Teaching Is Key to Producing More Science Graduates, U.S. Says
Colleges and universities must transform undergraduate education in sciences, math and engineering -- in large part by expanding the reach of "evidence-based teaching approaches" -- if the United States is to meet a goal of producing 1 million more bachelor's and associate degree holders in those fields within a decade, the President’s Council of Advisors on Science and Technology said in a report issued Tuesday. The report, released in conjunction with a webcast featuring the presidents of the University of Virginia and Anne Arundel Community College and other higher education leaders, is built around evidence that significant numbers of those who enter college inclined to study math and science abandon those plans within the first two years, often citing uninspiring introductory courses or an environment that is "unwelcoming" to some groups.
To overcome those problems and produce more graduates -- which the report joins previous studies in arguing is essential to stimulate economic innovation and feed the U.S. work force -- the report from President Obama's science advisory council calls for catalyzing "widespread adoption" of empirically proven teaching methods in key science courses, establishing discipline-based federal programs to train graduate students and faculty members in those methods, replacing standard lab courses with "discovery-based research courses" (and using federal programs to help redesign those courses), closing the "mathematics-preparation gap" that leaves so many students unprepared for college-level science and technical courses, and clearing paths for would-be science and math students from K-12 to community colleges and then to four-year institutions.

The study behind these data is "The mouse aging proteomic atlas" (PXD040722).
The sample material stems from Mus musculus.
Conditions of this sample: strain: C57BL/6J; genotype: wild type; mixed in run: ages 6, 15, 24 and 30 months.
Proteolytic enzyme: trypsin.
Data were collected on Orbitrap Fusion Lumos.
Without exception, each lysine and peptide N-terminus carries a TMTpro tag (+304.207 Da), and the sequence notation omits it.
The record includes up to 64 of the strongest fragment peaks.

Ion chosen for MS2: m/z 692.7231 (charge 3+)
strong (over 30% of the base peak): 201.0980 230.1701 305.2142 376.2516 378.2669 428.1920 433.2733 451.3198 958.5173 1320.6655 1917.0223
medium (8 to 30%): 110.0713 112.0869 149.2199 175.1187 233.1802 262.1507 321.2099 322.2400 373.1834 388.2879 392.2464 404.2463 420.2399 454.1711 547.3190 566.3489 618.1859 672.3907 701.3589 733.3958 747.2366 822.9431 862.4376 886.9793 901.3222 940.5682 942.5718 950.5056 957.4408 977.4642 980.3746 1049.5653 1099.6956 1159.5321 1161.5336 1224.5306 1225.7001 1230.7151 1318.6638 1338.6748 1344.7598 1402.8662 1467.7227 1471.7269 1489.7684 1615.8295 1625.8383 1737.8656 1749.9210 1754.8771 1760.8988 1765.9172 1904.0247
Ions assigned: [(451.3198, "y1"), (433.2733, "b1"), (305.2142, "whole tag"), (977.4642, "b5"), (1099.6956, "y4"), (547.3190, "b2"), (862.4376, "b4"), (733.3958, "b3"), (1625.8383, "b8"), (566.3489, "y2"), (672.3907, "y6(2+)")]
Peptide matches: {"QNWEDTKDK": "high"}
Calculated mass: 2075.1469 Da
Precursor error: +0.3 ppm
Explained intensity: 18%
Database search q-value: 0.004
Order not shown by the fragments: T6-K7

The White House's agenda and suggestions overlap significantly with other reports and recommendations made in recent years, including an aggressive push announced last fall by the Association of American Universities.